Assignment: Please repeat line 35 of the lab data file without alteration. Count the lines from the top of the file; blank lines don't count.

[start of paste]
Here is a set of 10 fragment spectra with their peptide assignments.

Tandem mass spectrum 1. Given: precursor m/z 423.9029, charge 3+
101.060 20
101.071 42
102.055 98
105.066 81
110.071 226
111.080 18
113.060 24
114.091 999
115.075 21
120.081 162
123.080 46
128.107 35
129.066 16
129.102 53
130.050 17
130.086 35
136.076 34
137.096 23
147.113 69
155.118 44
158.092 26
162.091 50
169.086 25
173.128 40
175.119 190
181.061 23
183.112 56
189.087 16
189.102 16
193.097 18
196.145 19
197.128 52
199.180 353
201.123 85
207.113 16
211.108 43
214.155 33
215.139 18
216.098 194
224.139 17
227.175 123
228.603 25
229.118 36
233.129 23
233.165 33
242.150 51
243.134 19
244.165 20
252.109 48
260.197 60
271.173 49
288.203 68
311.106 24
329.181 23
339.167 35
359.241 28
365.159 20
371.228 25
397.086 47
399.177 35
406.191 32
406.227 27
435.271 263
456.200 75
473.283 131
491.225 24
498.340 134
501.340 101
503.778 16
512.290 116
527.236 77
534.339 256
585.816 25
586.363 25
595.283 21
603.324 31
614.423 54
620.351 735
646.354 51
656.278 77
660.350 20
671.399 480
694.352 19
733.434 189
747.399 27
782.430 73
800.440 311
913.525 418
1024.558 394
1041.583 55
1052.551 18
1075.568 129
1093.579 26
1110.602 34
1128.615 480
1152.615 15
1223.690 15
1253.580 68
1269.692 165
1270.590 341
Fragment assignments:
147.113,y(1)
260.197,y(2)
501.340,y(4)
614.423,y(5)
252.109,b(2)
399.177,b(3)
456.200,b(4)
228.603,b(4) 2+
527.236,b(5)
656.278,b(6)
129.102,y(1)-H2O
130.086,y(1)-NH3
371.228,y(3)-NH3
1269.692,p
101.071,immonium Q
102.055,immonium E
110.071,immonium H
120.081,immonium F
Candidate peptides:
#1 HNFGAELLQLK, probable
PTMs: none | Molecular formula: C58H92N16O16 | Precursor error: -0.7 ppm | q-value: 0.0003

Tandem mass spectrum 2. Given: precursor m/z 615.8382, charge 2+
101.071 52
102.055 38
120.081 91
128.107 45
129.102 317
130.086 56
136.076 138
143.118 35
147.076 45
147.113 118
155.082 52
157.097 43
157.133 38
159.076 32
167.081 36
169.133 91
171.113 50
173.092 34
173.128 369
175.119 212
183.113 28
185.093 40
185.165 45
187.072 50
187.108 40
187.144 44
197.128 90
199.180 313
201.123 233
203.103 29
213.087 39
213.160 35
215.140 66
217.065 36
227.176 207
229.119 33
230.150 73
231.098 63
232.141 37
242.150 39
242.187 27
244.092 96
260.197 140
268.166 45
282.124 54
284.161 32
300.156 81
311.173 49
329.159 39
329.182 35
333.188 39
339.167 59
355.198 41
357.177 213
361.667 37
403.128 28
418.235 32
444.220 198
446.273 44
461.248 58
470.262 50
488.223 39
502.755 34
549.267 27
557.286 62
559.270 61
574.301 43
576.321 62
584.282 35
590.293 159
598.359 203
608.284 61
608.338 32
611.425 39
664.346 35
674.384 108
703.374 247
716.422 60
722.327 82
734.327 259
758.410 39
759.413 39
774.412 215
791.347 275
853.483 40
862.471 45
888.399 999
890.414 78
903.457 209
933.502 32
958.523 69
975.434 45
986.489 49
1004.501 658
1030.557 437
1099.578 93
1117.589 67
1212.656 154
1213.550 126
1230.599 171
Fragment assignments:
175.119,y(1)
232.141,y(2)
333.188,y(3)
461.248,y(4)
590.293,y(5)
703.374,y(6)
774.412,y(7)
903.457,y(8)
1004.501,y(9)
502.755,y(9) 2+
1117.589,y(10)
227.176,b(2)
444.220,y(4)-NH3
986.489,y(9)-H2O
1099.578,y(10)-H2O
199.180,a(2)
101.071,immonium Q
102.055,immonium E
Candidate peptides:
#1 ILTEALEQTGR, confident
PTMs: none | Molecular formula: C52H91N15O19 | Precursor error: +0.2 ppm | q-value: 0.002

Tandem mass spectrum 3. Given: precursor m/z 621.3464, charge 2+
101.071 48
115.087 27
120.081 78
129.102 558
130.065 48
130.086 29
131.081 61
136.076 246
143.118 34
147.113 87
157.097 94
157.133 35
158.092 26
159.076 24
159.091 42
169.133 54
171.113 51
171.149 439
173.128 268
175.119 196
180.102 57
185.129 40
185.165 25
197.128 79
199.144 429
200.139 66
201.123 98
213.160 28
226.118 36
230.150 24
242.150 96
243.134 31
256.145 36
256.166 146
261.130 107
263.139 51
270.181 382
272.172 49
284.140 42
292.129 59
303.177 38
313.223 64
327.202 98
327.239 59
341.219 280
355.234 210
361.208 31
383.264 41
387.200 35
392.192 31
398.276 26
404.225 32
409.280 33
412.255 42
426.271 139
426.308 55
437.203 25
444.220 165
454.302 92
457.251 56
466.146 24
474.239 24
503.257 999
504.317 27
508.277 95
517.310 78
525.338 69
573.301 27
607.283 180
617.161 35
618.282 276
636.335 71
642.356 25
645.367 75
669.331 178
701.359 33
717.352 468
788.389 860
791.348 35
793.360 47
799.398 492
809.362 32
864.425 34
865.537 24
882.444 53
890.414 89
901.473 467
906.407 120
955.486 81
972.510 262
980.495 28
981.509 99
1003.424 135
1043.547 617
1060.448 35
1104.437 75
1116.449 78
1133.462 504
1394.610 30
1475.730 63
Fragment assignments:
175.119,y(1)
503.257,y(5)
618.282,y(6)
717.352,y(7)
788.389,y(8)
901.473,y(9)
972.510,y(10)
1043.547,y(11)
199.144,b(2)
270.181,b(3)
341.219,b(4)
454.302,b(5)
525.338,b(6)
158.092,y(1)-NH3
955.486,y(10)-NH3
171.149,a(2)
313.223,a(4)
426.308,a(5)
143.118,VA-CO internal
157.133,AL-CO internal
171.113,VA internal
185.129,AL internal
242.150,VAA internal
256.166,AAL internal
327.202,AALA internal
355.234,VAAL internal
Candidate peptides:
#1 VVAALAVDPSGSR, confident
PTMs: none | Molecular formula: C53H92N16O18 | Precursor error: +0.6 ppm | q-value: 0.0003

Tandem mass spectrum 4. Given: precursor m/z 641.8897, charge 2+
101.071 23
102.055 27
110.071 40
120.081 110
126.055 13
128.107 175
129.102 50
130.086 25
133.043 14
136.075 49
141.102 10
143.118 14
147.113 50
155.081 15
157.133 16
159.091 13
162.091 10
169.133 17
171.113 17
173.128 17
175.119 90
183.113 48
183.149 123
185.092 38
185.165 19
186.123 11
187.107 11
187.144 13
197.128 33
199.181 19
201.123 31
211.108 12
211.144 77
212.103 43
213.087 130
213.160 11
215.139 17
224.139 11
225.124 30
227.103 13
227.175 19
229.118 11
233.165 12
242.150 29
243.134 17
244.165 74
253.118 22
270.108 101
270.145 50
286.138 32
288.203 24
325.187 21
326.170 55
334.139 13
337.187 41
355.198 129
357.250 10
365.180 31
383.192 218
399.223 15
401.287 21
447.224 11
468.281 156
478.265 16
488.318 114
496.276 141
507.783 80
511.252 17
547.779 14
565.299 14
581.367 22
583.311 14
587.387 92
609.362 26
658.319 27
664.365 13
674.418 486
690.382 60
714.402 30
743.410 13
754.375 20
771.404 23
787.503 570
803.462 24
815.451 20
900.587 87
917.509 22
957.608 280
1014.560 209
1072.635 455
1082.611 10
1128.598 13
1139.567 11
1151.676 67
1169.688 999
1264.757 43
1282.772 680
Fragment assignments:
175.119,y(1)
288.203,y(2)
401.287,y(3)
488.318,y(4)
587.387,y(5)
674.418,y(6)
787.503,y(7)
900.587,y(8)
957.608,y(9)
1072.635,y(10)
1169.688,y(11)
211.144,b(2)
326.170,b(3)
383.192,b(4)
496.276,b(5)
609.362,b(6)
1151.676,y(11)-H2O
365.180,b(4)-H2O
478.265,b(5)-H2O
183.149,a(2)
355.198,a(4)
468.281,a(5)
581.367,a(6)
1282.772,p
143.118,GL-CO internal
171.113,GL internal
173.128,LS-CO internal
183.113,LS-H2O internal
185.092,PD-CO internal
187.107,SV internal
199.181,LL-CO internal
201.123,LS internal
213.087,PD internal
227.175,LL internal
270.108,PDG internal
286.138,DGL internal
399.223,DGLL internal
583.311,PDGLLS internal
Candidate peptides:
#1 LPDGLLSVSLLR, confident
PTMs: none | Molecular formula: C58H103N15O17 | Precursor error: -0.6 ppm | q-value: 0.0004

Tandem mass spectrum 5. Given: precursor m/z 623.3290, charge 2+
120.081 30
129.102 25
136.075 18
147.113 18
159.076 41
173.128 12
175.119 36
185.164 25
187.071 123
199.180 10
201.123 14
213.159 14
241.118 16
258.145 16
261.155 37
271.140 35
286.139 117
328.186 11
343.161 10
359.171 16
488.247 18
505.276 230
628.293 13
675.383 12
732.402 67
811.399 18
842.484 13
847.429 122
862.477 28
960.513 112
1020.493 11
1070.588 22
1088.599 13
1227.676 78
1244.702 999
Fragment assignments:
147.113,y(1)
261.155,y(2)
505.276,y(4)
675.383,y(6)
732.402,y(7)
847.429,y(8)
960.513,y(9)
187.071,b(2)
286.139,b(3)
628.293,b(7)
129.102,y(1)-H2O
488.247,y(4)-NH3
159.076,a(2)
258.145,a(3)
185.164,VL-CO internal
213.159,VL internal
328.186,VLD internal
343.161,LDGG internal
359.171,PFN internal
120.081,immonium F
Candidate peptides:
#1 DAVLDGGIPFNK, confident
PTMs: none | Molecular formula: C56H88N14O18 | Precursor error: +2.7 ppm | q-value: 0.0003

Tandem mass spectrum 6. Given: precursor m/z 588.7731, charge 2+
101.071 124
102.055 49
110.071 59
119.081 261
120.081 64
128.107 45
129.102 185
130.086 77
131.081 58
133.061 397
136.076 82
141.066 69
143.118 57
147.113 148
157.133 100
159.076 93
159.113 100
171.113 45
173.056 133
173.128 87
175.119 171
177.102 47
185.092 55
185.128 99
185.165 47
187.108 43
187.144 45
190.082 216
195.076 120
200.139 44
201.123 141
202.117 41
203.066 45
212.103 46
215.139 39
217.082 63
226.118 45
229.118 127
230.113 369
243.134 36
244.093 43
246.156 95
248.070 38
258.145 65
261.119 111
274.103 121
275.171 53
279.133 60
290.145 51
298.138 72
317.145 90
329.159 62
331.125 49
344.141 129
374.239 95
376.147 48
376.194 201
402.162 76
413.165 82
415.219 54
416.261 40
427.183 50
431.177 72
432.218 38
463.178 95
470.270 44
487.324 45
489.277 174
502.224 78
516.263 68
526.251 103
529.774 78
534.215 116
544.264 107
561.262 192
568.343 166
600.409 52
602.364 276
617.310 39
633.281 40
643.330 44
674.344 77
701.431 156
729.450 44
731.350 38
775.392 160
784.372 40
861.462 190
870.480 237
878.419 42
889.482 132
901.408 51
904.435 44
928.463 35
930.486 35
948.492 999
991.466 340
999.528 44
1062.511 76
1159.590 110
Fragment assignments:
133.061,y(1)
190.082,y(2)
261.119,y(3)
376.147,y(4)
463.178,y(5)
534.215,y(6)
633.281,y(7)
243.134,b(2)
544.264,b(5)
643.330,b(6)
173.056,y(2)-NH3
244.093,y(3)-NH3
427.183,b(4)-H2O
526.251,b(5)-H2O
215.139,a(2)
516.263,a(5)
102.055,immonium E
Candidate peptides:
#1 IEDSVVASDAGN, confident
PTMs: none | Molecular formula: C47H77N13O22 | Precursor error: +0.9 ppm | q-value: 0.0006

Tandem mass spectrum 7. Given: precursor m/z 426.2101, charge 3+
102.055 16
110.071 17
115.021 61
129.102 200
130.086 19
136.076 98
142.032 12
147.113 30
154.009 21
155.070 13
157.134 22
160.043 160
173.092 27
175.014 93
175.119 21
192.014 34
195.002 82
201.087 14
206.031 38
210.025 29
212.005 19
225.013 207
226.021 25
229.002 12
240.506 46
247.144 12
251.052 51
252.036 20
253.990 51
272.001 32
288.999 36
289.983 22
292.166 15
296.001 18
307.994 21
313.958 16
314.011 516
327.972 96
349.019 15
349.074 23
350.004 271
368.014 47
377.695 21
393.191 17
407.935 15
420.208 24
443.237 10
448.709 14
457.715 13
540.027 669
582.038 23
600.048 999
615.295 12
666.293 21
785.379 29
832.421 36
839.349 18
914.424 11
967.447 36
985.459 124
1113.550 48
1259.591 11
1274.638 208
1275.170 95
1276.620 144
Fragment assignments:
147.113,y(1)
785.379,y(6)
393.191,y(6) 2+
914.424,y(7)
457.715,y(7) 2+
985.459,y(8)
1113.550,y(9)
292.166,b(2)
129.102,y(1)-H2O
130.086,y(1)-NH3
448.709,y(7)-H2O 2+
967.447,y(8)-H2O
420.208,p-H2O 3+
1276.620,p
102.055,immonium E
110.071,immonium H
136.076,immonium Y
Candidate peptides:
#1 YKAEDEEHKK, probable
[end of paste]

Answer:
199.180 353